4 March 2005
Summer of '61
This week's assignment calls for the following: "you're 8 and it's a typical summer day." In the interest of having something interesting to say, I've stretched the definition of "8" to include "more than seven and a half, anyway"; I hope this doesn't meet with too much derision.
My father had recently been transferred to the Naval Base at Charleston, and there was a major waiting list for base housing, so for the time being, we (there being five of us, and a sixth appeared the following year) checked into the projects. I wrote about said projects back around the turn of the century:
"Legare" is an Old Charleston sort of name, and Old Charleston did things differently, so you shouldn't be surprised that it's pronounced "luh-GREE". Like Simon. George Legare had been a Congressman in the previous century, and for some reason Charleston County chose to name a public housing project after him. Across the road was a "separate-but-equal" facility for persons of African-American descent, this one named for a Senator, in this case "Pitchfork Ben" Tillman, one of South Carolina's most blatant white racists. One of the state's little jokes, I suppose. But I was too young to understand all these details; I was busy colonizing a series of abandoned culverts just off the edge of the project, and playing the occasional game of hopscotch. In fact, one of the neighborhood girls and I spent the better part of a summer day creating an Olympic-size hopscotch court. Forget jumping to ten, or even twenty; to negotiate this course, you had to complete nearly two hundred squares, circles, and whatever other polygons we saw fit. And we were about to do exactly that when the rain started and all our hard work and most of our chalk washed away into the grass.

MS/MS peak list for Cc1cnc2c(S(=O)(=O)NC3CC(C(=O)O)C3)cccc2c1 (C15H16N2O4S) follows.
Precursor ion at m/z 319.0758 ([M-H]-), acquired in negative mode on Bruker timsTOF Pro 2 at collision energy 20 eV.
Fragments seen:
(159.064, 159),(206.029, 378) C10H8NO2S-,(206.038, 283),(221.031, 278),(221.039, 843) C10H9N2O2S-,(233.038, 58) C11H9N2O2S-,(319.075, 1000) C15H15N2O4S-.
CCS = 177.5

The abandoned culverts served me as Fortress of Solitude for those occasions when I needed one, which was surprisingly often in those days. I didn't have a lot of friends, and the young lady who joined me in the hopscotch endeavors took entirely too much pleasure, I thought, from scaring me half to death. Not that I'd avoid her, of course.
This particular housing project was sandwiched between two major roads, the nearer of which became the Edge of the World, the point beyond which I dared not go on pain of, well, getting run over. There was, I recall, a little ice-cream stand on the Edge, but the times I had actual coin of the realm to spend there were few and far between, and I couldn't see any reason to hang around there unless I actually bought something.
The farther road contained no interesting commercial buildings, and what's worse, there was a railroad track running more or less parallel to it on the far side. I'd seen enough Saturday-morning Westerns to know that railroad tracks were what you got tied to if you'd gotten in the way of the Bad Guy, and I had no urge to be lashed to the rails, so I stayed clear of them. That is, until I noticed that beyond the tracks, there was a decently-sized hill, and inexplicably, there was a stairway of sorts, from just beyond the tracks, up the hill, to where?
Yes, I did find out, but by then, we were well into fall.Posted at 6:33 AM to General Disinterest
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